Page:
Oil: there are two sorts of walnuts, both holding oil. Furthermore, there are three several kinds of berries, in the form of oak acorns, which also by the experience and use of the inhabitants, we find to yield very good and sweet oil. There are also bears, which are commonly very fat, and in some places there are many, their fatness, because it is so liquid, may well be termed oil, and hath many special uses.
Copper. The aforesaid copper, we also found by trial to hold silver.
Pearl. One of our company, a man of skill in such matters, had gathered together from the savages, above five thousand.
Sweet gums, of divers kinds, and many other apothecary drugs.
Dyes, of divers kinds.
There is sumach, well known and used in England for black: the seed of an herb called wasebur, little small roots called chappacor, and the bark of a tree called by the inhabitants, tangomockonomindge, which dyes are for divers sorts of red.
Commodities in Virginia known to yield victuals. Pagatour, or mays, which is their principal corn. Okindgier, called by us beans. Wickonzour, called by us pease. Macocquer, called by us pumpkins, melons and gourds.
An herb which in Dutch is called melden, being a kind of orage, &c.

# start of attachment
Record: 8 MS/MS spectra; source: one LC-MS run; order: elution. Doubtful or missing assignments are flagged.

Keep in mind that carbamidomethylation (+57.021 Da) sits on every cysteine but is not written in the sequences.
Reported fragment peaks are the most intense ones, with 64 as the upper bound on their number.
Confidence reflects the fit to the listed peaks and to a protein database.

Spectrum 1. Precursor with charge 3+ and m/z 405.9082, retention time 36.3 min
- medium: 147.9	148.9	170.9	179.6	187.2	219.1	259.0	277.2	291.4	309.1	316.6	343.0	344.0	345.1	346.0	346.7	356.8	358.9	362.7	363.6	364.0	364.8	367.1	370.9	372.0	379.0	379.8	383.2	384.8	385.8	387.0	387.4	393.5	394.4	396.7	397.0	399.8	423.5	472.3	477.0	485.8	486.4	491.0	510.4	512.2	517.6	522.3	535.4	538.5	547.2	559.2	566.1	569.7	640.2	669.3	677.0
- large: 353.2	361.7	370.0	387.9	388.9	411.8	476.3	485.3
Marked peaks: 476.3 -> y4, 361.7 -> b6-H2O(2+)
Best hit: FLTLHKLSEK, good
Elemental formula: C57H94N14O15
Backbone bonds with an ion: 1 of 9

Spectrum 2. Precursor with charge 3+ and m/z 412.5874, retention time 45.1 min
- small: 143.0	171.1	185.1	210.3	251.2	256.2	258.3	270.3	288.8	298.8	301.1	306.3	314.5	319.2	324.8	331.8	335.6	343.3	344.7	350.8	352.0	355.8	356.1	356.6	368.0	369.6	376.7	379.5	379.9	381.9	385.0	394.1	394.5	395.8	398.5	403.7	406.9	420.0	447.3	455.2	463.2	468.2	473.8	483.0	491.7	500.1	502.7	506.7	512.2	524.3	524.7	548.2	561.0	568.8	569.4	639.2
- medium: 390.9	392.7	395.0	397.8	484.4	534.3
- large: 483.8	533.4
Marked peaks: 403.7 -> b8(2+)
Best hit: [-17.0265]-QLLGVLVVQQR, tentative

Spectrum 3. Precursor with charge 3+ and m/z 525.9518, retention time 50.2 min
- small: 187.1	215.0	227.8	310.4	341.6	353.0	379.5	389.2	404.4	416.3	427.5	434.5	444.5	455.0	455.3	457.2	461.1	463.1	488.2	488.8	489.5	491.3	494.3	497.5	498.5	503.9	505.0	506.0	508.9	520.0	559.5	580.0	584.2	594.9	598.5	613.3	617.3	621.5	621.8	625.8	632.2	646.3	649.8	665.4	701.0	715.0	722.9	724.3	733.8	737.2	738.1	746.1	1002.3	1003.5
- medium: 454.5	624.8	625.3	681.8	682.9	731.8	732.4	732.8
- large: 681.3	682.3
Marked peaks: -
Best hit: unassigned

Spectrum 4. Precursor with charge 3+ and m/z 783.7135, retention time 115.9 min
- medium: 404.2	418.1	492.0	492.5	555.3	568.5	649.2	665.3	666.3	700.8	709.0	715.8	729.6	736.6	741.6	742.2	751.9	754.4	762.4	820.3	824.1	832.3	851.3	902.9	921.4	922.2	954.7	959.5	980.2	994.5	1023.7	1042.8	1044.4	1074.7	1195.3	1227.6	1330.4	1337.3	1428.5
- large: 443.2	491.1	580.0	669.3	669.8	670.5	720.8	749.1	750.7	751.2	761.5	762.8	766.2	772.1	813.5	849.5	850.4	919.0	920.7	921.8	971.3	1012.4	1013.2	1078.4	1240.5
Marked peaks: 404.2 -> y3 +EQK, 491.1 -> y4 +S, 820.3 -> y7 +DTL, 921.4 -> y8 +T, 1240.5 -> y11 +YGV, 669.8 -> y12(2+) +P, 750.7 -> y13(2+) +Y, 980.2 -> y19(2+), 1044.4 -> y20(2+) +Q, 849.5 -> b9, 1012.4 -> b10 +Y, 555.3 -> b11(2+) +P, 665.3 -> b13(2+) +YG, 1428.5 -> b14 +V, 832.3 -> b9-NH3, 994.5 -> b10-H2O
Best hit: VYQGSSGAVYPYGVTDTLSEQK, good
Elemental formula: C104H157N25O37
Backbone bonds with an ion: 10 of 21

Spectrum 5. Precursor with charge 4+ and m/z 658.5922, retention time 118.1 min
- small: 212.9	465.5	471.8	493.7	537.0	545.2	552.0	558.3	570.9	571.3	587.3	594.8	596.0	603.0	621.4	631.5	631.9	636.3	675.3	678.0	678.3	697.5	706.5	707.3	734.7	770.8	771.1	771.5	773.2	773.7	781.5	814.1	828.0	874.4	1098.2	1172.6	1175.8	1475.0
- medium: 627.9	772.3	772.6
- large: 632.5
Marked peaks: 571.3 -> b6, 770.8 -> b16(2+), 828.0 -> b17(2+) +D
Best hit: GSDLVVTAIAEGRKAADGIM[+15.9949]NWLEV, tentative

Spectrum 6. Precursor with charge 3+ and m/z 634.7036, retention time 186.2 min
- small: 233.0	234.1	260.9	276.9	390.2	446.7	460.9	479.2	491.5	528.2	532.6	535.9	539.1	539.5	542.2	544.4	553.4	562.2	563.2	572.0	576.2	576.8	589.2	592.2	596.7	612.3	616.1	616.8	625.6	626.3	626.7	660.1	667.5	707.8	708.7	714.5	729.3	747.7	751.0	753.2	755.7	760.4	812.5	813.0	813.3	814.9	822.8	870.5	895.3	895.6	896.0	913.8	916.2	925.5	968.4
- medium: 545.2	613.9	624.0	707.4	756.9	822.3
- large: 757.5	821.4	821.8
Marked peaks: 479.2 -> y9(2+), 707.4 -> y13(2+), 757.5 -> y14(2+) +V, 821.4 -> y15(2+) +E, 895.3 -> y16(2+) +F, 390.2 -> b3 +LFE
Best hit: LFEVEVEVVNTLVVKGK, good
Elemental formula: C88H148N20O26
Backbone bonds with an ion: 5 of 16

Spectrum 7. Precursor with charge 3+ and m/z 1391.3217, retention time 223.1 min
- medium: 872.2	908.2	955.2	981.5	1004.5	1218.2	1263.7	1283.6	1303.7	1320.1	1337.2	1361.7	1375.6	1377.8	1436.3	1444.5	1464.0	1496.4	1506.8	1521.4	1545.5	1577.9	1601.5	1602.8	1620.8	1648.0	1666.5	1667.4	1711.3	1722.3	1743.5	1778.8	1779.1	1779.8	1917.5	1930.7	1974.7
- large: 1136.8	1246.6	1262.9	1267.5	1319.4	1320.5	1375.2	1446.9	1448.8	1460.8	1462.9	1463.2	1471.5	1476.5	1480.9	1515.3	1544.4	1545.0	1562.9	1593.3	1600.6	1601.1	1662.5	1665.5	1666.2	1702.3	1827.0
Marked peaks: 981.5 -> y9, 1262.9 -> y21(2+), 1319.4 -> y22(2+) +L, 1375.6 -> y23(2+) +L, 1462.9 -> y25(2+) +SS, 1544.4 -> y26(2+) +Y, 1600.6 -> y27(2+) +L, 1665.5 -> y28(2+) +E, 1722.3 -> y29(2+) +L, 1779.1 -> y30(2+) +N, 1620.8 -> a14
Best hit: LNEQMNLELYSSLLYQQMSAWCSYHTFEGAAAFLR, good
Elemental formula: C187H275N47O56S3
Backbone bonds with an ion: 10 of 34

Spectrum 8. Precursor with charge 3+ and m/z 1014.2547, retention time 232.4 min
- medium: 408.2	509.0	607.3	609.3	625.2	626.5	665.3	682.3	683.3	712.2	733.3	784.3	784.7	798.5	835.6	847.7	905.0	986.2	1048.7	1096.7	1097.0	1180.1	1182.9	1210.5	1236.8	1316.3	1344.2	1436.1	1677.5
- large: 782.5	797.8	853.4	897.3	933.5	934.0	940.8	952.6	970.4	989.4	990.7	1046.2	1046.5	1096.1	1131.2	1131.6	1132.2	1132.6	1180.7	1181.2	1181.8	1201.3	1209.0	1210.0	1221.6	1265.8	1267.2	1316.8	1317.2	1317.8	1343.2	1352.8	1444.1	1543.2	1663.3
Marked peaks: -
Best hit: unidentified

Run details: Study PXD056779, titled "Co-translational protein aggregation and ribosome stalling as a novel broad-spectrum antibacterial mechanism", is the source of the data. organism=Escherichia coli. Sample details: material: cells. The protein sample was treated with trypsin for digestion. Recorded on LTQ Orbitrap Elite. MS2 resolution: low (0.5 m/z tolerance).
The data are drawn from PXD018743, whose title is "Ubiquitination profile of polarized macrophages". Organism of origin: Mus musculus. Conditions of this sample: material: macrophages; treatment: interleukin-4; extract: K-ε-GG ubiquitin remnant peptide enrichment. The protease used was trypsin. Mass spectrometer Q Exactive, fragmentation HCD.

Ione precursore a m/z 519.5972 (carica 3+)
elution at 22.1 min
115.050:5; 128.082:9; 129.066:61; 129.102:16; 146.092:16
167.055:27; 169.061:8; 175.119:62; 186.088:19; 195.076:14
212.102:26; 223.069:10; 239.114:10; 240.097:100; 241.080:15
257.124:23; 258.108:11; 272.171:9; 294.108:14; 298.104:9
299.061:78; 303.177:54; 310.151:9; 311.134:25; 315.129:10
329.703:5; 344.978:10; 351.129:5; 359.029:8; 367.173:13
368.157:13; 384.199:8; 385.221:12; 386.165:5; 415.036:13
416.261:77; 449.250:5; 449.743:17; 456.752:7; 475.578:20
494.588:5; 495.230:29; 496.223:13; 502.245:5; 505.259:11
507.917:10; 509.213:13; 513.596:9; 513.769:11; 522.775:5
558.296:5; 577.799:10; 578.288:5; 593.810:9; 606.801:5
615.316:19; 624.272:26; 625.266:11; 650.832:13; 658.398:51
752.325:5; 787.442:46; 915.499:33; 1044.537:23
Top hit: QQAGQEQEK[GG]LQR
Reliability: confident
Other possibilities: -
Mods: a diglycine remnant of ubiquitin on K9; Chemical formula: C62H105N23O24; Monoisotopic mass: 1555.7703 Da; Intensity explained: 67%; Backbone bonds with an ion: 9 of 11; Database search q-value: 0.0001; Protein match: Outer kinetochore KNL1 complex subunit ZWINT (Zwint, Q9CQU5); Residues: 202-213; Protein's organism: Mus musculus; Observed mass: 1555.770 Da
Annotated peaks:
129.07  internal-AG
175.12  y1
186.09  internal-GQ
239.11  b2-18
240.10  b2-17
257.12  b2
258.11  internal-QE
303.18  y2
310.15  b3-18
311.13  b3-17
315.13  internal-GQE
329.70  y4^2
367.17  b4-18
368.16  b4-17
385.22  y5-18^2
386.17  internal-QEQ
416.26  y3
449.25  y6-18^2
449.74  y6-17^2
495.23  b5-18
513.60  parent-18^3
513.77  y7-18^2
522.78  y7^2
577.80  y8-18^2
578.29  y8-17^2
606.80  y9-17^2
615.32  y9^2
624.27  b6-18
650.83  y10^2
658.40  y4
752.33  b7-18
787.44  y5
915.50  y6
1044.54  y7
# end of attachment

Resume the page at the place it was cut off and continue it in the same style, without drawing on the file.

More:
An herb in form of a marigold, six feet in height, taken to be planta solis.
Oppowoc, or tobacco, of great estimation among the savages.
Roots. Openauck, a kind of roots of round form, as big as wal
nuts, some far greater. Monardes calleth them beads, or pater nostri of Sancta Helena, and Master Brereton groundnuts.
Okeepenauk, are roots of round shape found in dry grounds, the inhabitants use to boil and eat many of them.
Tsinaw, a kind of root much like unto that which in England is called the China root, brought from the East Indies.
Coscushaw, a root taken to be that which the Spaniards in the West Indies do call cassavy.
Habascon, a root of hot taste, almost of the form and bigness of a parsnip.
Leekes, differing little from ours in England.
Chestnuts there are in divers places great store, used divers ways for food.
Walnuts, there are two kinds, and of them infinite store in many places, where are very great woods for many miles together; the third part of the trees are walnut trees; they use them for meat, and make a milk of them of very pleasant taste and wholesome.
Medlers, a kind of very good fruit; they are as red as cherries, and very luscious sweet.
Mutaquesunnauk, a kind of pleasant fruit almost of the shape and bigness of English pears, but they are of a perfect red color, as well within as without; they grow on a plant whose leaves are very thick and full of prickles, as sharp as needles: some which have been in Nova Hispania, where they have seen that kind of red dye of exceeding great price, which is called cochineal, to grow, do describe this plant right like unto this of mutaquesunnauk, howbeit the cochineal is not the fruit, but a grain found on the leaves of the plant, and stricken off upon sheets, and dried in the sun.
Grapes there are of two sorts, which I mentioned in the merchantable commodities.
Strawberries there are, as good and as great as in any English garden.
Mulberries, apple-crabs, hurts or whortleberries, such as we have in England.